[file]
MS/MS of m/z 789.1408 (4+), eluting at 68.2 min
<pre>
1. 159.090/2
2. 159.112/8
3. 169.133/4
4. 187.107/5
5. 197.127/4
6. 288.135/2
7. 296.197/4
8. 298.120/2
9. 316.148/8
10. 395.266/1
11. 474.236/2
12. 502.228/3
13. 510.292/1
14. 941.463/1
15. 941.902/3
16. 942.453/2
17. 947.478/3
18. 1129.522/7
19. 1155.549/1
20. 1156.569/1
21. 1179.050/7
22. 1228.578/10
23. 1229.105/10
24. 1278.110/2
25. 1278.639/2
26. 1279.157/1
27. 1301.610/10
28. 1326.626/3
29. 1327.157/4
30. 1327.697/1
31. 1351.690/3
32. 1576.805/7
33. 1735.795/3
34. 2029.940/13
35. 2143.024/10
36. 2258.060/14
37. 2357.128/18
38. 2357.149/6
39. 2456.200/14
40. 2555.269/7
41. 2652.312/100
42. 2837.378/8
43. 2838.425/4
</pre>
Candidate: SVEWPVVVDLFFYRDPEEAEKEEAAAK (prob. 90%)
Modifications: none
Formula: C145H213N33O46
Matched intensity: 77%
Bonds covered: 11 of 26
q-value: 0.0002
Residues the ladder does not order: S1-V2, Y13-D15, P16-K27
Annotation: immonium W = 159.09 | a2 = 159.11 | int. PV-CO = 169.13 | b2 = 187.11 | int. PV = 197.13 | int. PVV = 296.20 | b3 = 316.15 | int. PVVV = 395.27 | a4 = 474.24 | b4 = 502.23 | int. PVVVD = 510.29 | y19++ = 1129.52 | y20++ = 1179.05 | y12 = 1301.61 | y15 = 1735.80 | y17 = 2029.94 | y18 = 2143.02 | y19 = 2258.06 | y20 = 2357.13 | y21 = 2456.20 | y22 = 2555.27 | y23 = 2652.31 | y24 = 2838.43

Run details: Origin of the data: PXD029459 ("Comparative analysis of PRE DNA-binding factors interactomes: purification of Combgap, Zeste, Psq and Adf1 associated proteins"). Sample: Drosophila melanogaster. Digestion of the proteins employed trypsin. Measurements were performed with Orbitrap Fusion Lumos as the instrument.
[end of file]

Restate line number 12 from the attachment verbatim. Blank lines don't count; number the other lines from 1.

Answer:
10. 395.266/1